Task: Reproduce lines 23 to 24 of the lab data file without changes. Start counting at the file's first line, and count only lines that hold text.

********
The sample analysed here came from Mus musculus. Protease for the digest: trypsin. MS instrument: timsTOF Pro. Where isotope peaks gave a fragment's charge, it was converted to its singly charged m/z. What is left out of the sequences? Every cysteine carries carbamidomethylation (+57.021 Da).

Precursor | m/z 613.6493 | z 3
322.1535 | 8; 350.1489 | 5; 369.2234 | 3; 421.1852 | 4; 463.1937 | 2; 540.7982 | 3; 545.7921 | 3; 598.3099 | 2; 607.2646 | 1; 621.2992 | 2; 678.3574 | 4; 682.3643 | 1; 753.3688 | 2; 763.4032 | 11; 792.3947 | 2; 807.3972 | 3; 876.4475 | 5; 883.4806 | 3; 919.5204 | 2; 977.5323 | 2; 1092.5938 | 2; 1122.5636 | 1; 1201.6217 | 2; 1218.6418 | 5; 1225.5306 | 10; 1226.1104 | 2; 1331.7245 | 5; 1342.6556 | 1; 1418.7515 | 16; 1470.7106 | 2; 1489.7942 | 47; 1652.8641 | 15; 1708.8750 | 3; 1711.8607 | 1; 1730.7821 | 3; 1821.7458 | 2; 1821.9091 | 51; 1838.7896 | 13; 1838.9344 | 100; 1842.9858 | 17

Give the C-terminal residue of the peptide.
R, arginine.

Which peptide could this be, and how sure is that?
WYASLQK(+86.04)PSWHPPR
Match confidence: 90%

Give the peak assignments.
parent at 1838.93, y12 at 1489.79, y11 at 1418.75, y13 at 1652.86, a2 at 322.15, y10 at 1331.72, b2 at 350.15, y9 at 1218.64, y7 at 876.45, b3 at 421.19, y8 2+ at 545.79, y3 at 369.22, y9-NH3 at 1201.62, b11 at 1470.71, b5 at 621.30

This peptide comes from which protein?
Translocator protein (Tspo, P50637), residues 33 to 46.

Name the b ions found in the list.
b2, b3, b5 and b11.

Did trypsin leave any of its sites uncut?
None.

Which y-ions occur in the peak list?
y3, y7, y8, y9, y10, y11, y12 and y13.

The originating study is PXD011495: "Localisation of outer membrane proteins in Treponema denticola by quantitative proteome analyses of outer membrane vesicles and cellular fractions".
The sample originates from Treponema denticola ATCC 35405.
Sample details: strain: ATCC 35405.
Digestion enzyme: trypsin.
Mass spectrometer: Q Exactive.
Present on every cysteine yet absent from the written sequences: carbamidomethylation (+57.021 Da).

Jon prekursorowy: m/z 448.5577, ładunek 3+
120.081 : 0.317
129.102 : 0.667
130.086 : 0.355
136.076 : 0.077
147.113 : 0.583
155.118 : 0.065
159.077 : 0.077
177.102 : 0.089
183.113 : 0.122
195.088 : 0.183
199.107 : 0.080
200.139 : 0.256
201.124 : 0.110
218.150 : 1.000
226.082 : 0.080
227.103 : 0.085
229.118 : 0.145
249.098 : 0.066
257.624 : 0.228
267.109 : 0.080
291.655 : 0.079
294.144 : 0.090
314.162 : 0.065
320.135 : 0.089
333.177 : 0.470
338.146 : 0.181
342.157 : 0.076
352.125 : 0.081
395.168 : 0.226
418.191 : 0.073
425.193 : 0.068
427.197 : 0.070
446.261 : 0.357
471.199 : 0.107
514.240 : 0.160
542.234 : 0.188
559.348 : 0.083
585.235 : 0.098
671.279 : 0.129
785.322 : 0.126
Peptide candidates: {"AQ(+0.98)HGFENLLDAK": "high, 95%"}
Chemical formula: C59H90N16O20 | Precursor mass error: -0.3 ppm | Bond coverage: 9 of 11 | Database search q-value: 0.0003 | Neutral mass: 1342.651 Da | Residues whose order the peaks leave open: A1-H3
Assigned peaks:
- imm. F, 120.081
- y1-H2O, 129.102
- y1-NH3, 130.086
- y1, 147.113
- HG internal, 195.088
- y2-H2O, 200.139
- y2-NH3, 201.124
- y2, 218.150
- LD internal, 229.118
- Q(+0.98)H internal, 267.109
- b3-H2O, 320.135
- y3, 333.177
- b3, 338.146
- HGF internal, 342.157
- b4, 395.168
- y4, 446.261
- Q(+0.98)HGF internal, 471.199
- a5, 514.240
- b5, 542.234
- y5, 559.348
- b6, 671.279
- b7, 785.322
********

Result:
Mass spectrometer: Q Exactive.
Present on every cysteine yet absent from the written sequences: carbamidomethylation (+57.021 Da).